I'm really enjoying this book. I haven't finished it yet, but I have an unusual style of reading non-fiction books: I scan the whole book quickly, then come back to different parts that attract my attention or if other parts don't seem to "make sense". Eventually I read every word of the book, but what I learn from it that way is more internalized than if I just took it sequentially the way it's published. One challenge I have (not always successfully overcome) is to avoid doing the same thing in my writing.
So I haven't "finished" the book yet, nor even come close, but it's certainly fascinating. I won't say "refreshing", of course; anyone who finds themselves surprised or suddenly sees logical answers to the questions left open by our popular notions about the "whiskey rebellion" (and other American Revolution issues) either isn't familiar with Our Fine Website
or has only been looking at the pictures. Mr. Hogeland has produced a delightful (if somewhat roughly written) narrative about the very themes I've been hammering away at in this and other venues for nearly eight years now.
That began when -- very early in our relationship -- Mike Veach pointed out to me that we should not necessarily take everything we read at face value. On an another internet forum, (where some of us here helped develop this discussion format) a newcomer to the world of bourbon had asked about its origins. And I, with the supreme confidence that comes from having recently read something about it for the first time, proudly announced that, as a result of the whiskey rebellion, the Scotch-Irish settlers of western Pennsylvania were driven down the Ohio River and into Kentucky.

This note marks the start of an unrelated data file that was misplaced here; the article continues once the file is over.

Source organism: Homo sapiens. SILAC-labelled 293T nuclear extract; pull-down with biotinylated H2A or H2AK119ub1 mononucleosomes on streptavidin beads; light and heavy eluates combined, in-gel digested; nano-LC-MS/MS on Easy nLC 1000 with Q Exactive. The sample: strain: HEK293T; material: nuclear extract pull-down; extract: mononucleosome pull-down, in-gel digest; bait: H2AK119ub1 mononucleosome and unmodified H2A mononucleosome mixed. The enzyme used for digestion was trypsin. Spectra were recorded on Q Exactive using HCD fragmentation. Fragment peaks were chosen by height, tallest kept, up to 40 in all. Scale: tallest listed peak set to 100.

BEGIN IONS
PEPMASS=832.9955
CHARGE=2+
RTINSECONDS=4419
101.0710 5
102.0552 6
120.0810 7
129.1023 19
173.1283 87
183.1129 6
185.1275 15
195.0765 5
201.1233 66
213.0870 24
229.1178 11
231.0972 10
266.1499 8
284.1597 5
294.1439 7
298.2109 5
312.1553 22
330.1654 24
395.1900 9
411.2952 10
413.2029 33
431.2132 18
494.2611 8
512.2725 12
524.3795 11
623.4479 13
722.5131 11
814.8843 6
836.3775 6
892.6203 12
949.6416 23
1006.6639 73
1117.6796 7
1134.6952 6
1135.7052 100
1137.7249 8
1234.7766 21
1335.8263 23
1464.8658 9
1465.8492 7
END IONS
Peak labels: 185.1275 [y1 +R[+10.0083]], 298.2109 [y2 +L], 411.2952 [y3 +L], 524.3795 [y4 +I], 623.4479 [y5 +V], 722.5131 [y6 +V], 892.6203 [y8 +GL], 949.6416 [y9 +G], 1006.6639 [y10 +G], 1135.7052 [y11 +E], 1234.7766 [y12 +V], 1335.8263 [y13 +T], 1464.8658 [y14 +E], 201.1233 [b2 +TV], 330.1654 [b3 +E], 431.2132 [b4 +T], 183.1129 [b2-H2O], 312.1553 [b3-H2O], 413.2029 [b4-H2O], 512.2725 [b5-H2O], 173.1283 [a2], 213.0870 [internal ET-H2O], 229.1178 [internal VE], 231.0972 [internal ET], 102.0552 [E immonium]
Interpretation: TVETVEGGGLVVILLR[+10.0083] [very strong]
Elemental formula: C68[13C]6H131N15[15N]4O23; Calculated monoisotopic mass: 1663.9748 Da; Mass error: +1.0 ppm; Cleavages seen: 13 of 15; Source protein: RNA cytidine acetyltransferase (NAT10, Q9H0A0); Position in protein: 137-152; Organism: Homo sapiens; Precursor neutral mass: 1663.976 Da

"Not so!" exclaimed the future hall-of-fame'er, "Most of Kentucky's distillers came across the mountains. Have you ever noticed that not a single old bourbon family name came here from western PA?". He was correct, of course, and thus I learned to begin paying more attention to what makes sense and what doesn't, rather than simply accepting as fact whatever explanation was most commonly published.
I also noticed that, despite the occasional Joseph Finch or Sam Thompson, most of the distillers who DID settle in Pennsylvania all seemed to have such fine, old Scotch-Irish names as Overholt, and Boehm, and Schreve, Guckenheimer, Schenck, Foust, and so forth. To this day, it seems like just about every "official" source of American whiskey history I know points to such Scotch-Irish settlers*
as bourbon's and rye's original distillers; and until William Hogeland's book becomes as successful as I hope it will, those same "authorities" will continue to attribute the origins of Kentucky bourbon with refugee tax-evaders from Pittsburgh.
By the way, many of the books I've read even get that part wrong, describing the farmer/distillers as Scotsmen and Irishmen, instead of Scotch-Irish -- another national group altogether, more properly called Ulstermen. If you're not sure of the difference, simply contact your nearest IRA/Sien Fein representative and they'll be happy to explain it to you. Let's just say that they probably weren't putting out any special St. Patrick's day bottlings. knowwhadduhmeanvern?